• Hobo with a Shotgun (2011): In this satirical film, a homeless vigilante played by Rutger Hauer blows away "crooked cops, pedophile Santas, and other scumbags" with his trusty pump-action shotgun. Warnings for gore and adult content. This is a dark and wry tongue-halfway-but-only-halfway-in-cheek dystopia.

    • Some Guy Who Kills People (2011): This is a horror-comedy about a small town loser fresh out of an asylum who seeks revenge on those he deems responsible for ruining his life. Unexpectedly poignant and character-driven.

    • The Last Exorcism (2010): A troubled evangelical minister agrees to let his last exorcism be filmed by a documentary crew. I was unexpectedly enthralled with this; it twisted and turned in directions I didn't anticipate, and its ending is straight out of a Lovecraft story. Highly recommended. Note(!!!): The 2013 sequel is a terrible mess. Don't waste your time.

    • Tucker and Dale vs. Evil (2010): "Good old boys" Tucker and Dale are on vacation at their dilapidated mountain cabin when they are attacked by a group of preppy college kids. This is ridiculously clever as it plays into and subverts classic horror scenarios. I laughed out loud.

    • YellowBrickRoad (2010): In 1940, the entire population of Friar, New Hampshire walked up a winding mountain trail, leaving everything behind. In 2008, the first official expedition into the wilderness attempts to solve the mystery of the lost citizens of Friar. There's gore here, but far more psychological horror. The premise would've made a fine Twilight Zone episode. My husband felt the ending was a disappointing cop-out, but I give it props for originality.

    • the dark fantasy Black Death (2010). Set during the time of the first outbreak of bubonic plague in England, a young monk is tasked with learning the truth about reports of people who are immune to the sickness in a small village, allegedly made so by "witchcraft." What follows is a dark fable that considers evil and love, loyalty and death, faith and fate. Excellent turns by Sean Bean, Eddie Redmayne, and a strong supporting cast really bring this to life (pun intended), and I was more than pleasantly surprised by the atmospheric eeriness and thoughtful tragedy of this film. As Alan Jones from Film4's "FrightFest" said about the film, "This intelligent original represents a commendable break from the genre norm and is one of the most powerful films made about God, the godless and what the Devil truly represents."

    • Dorian Gray (2009) I don't believe this was ever widely released in theaters in the U.S. I thought it was quite well done, true to the spirit if not the letter of Oscar Wilde's story, admirably restrained with the special effects, and graced by compelling performances by Ben Barnes, Colin Firth, and Rachel Hurd-Wood. It's perfect for the Halloween season, to my way of thinking.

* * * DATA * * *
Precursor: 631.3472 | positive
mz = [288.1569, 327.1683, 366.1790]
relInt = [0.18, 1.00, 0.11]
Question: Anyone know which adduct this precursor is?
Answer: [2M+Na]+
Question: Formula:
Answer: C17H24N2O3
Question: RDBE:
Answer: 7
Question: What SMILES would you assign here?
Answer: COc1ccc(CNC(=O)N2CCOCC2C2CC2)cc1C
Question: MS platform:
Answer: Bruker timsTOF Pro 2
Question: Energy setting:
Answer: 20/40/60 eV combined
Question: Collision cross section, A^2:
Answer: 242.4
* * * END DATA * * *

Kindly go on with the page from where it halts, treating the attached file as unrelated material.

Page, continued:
• The Burrowers (2008): This is a brilliant independent science fiction/horror Western that was short on cheap gore and long on psychological terror (just the way I like it), and we thoroughly enjoyed every minute of it. Highly recommended.

    • You can't miss the brilliant, quirky, lovingly satirical films of Larry Blamire (thanks to marthawells for the recommendation), which are "must see" material, including The Lost Skeleton of Cadavra (2004) and its sequel The Lost Skeleton Returns Again (2009), as well as the standalone films Trail of the Screaming Forehead (2007) and Dark and Stormy Night (2009) - I simply can't praise these enough.

    • The Lazarus Project (2008): A former criminal gets a second chance at life and mysteriously ends up working at a psychiatric hospital where nothing is at it seems. Terrific psychological piece. I don't know why this didn't receive more attention and praise.

    • Another well worth watching is the Finnish historical fantasy/horror/morality play Sauna (2008 - thanks to mr_earbrass for the recommendation).

    • We also quite liked the surreal dark fantasy Franklyn (2008), as well as

    • the chilling, true crime-inspired Borderland (2007),

    • the Spanish science fiction thriller Timecrimes (2007),

    • the moody, Lovecraft-inspired Cthulhu (2007),

    • the gorgeous, silent Lovecraft adaptation The Call of Cthulhu (2005),

    • the U.S. Civil War-era dark fantasy/horror Dead Birds (2004),

    • Below (2002), a World War II-era horror film makes great use of the claustrophobia of submarines to create a chilling mood, very atmospheric. If you like Star Trek's Bruce Greenwood (and who doesn't?), you'll want to see this,

    • and the dystopian psychological thriller Final (2001).

    Your mileage, of course, may vary.

    Okay, you're turn: what under-the-radar, off-the-beaten-path, Halloween-friendly films do you recommend?
  • Tags: film, halloween